There’s no arguing with the fact that Ian McEwan is an astoundingly good writer. I have read enough of his books over the years to know that I like him, even when he’s hard work. (I have read Saturday, On Chesil Beach, and The Children Act Predating this blog I’ve read First Love, Last Rites, The Comfort of Strangers, The Cement Garden and my favourite McEwan novel, the devastating Atonement. I have a couple more on my tbr shelf.) McEwan is astonishingly prolific and you really never feel like you are reading the same book over and over. He has lots to say about a variety of topics and he says it well.
That’s the saving grace of Nutshell, which was chosen as our book club selection this month. I did a little inward grown when Sylvie revealed this book. Not because it was McEwan – clearly that wouldn’t bother ne – but because I already knew about the novel’s conceit and I wasn’t really interested in reading this book. At all. But then: it’s McEwan. In less capable hands, this book would be a dog’s breakfast and instead it was, while not exactly enjoyable, an easy read.
So here I am, upside down in a woman. Arms patiently crossed, waiting, waiting and wondering who I’m in, what I’m in for. My eyes close nostalgically when I remember how I once drifted in my translucent body bag, floated dreamily in the bubble of my thoughts through my private ocean in slow-motion somersaults, colliding gently against the transparent bounds of my confinement, the confiding membrane that vibrated with, even as it muffled, the voices of conspirators in a vile enterprise. That was in my careless youth.
That’s the opening of Nutshell. If it’s not obvious, the narrator of McEwan’s book is an unnamed fetus. He’s sentient and trapped inside his mother’s womb. I say trapped because instead of biding his time until he’s born, he must listen to his mother, Trudy, plot with her lover, Claude, to kill Trudy’s husband, John. Matters are further complicated by the fact that Claude and John are brothers. If any of this sounds familiar, you know your Shakespeare. That’s all I’ll say about that.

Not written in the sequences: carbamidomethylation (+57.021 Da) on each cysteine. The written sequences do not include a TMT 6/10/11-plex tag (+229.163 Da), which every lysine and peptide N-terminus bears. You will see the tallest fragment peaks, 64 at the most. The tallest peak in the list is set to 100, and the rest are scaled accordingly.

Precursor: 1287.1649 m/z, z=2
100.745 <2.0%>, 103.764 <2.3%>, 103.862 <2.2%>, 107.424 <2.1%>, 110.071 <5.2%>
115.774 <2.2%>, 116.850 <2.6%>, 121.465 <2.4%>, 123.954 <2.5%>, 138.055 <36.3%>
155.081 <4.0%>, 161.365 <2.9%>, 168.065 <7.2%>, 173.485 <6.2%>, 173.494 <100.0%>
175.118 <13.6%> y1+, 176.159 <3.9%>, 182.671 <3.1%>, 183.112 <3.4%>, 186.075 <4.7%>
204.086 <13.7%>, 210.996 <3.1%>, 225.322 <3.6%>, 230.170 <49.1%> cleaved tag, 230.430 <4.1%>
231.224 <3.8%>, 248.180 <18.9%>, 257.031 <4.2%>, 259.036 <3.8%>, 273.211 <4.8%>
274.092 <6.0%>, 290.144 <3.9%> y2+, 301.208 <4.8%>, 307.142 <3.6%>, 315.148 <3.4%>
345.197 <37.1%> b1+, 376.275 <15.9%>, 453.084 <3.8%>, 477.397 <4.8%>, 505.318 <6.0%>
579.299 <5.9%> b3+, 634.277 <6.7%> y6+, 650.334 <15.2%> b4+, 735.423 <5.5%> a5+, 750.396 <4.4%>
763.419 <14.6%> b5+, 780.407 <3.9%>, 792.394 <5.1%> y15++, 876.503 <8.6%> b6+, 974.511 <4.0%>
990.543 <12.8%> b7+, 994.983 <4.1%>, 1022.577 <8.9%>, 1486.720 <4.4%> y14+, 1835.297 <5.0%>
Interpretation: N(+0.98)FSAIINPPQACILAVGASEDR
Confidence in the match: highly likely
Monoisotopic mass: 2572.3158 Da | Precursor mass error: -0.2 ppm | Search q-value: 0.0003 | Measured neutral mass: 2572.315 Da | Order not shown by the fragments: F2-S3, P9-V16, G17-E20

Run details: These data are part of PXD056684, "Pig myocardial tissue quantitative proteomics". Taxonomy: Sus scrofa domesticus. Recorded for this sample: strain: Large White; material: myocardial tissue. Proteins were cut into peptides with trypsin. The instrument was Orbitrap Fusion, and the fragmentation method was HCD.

Although the conceit of having the story narrated by a fetus might have proven problematic in less capable hands, Nutshell, is totally readable. Of course it is. Our narrator relates overheard conversations and imagines others to which he is not privy. Through him we see the adults in this story – none of them particularly likeable. For example, he describes Claude as “a man who prefers to repeat himself. A man of riffs….This Claude is a property developer who composes nothing, invents nothing.” As for Trudy, “my untrue Trudy, whose apple-flesh arms and breasts and green regard I long for”, our narrator both loves and hates her. John, his father, was “Born under an obliging star, eager to please, too kind, too earnest, he has nothing of the ambitious poet’s quiet greed.”
As the narrator contemplates his mother and her lover’s plans to kill John, he also waxes poetic on a variety of topics including philosophy, poetry, and the best wine. He might be stuck where he is, but remarkably (or maybe not remarkably: this is McEwan, after all) the plot moves along at the pace of a good page-turner. Careful readers will love the allusions and readers smarter than me will likely find the overall reading experience intellectually satisfying.
Nutshell is classy fan fiction by a writer whose talent and intelligence are undeniable, but I wouldn’t have ever picked this book up on my own.